- written by Brian Cook, Dataram Memory Blog Team Member
Nothing in life is error-free, and computers are no exception. Computer systems are designed to be very reliable, and to give years of trouble-free dependable service. However, occasionally hiccups can and do happen. In the world of computer memory, errors can occur. Fortunately, many errors are harmless and do not repeat. They are corrected by the memory controller via error detection and correction (ECC) algorithms and technologies. Furthermore, memory is one of the most reliable components in a computer system—much more reliable than their mechanical hard disk drive storage cousins.
Working in the Technical Support department at a memory company, you encounter pretty much every type of system and memory problem one can imagine. Sometimes there is an easy solution to an error message (re-seat or swap a DIMM) and sometimes you can troubleshoot a system for hours, only to find out that the problem isn’t memory related at all!
At Dataram, we go to great lengths in our ISO 9001 certified facility to design, manufacture and test reliable compatible memory that delivers great performance. However, on the rare occasion that you do come across a memory related error, the following information may be useful to you.
Basically you can break down memory issues into two types. Installation failures can occur right after you install or upgrade the memory, and operational failures, which occur farther down the road, after the system has been running solid for some time. Let’s take a look some examples of failures, and how to address them:
Problem: The system will not pass POST (no video or beeps).
- Ensure that you have the correct memory for the system you have installed it in.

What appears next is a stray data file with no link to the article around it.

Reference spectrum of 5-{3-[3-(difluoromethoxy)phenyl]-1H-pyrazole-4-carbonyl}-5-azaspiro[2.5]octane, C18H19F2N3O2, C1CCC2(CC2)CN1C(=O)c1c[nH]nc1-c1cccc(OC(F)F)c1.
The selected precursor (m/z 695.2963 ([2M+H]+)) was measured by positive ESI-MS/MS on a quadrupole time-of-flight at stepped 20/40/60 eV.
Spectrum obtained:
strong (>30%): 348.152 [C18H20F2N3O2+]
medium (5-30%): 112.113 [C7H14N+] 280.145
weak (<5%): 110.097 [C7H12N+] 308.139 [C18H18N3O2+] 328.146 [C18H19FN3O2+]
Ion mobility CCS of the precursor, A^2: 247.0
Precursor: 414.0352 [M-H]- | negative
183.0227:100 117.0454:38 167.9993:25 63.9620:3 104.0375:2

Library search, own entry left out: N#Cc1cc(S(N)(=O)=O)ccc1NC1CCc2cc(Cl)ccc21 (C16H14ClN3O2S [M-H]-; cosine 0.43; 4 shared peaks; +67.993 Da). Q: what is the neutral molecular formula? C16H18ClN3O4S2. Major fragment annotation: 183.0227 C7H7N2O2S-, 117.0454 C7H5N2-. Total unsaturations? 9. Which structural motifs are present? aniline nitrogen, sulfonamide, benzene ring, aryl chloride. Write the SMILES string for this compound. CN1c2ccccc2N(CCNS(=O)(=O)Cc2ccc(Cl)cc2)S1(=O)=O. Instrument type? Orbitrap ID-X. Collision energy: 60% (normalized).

- Check the user manual or contact Dataram Product Support to ensure that the memory is installed in the correct slots. (Sometimes larger capacity quad-rank DIMMs need to be installed in a certain order.)
- If you are mixing capacities within a system, make sure you follow the user manual to ensure the DIMMs are installed in the correct slots.
- If you are sure the DIMMs are configured correctly, reseat (remove and re-install) the memory.
- Ensure you have the latest version of the system firmware/BIOS/open boot prom rev level.
Problem: The system passes POST but the BIOS does not count or recognize all of the memory.
- Reseat the memory.
- Ensure you have the latest version of the system firmware/BIOS/open boot prom rev level. Older firmware can cause systems to recognize brand new 4GB or larger DIMMs because they were not available when the original firmware was written.
- If unsuccessful, try solutions 2 and 3 in the next problem.
Problem: The BIOS counts the memory correctly and passes POST, but a DIMM or bank of DIMMs is deallocated or disabled by the system processor or OS.
- Reseat the memory. (I am starting to sound like a broken record).
- Once you boot to the OS, you should see which slot(s) are deconfigured or disabled. Replace the DIMM(s) with a spare(s) and that should correct the problem.
- If your OS does not display deconfigured memory, you will need to replace one bank at a time until you find the suspect bank.
Note: Banks can also be referred to as quads, channels, or groups of DIMMs.
Problem: The system has run for an extended period of time, but now has an issue or crashes.
- Check the error logs to see if a DIMM location has been identified with an error. Error types includes:
- Correctable Error (ECC). The system is still operational, but the event is logged.
- Correctable Error count has exceeded the threshold set: (types include intermittent, persistent, and sticky). This DIMM should be replaced as its behavior indicates it is approaching end-of-life.
- Chipkill Error. This is a multiple bit error that has been corrected. If repeated, this DIMM should also be replaced.
- Uncorrectable Error. None of the existing Error Correcting technologies could correct the event. This DIMM should also be replaced.
- To keep your system error free and extent its life, ensure it is receiving sufficient air flow and cooling. The system fans must be functioning properly, and the airflow vents must not be blocked. If equipped, make sure the system airflow baffle is properly installed. Monitor the various areas and racks of the datacenter to ensure there are no “hot spots”. Make sure the inside of the system and the airflow vents are clean. Dust particles and hair strands can lodge in a memory DIMM socket causing failures.
These tips and solutions will fix most of the problems you encounter. However, if you’re still having trouble, contact our Product Support team at email@example.com or give us a call at 1-800-599-0071, or 609-897-7014 for our international friends.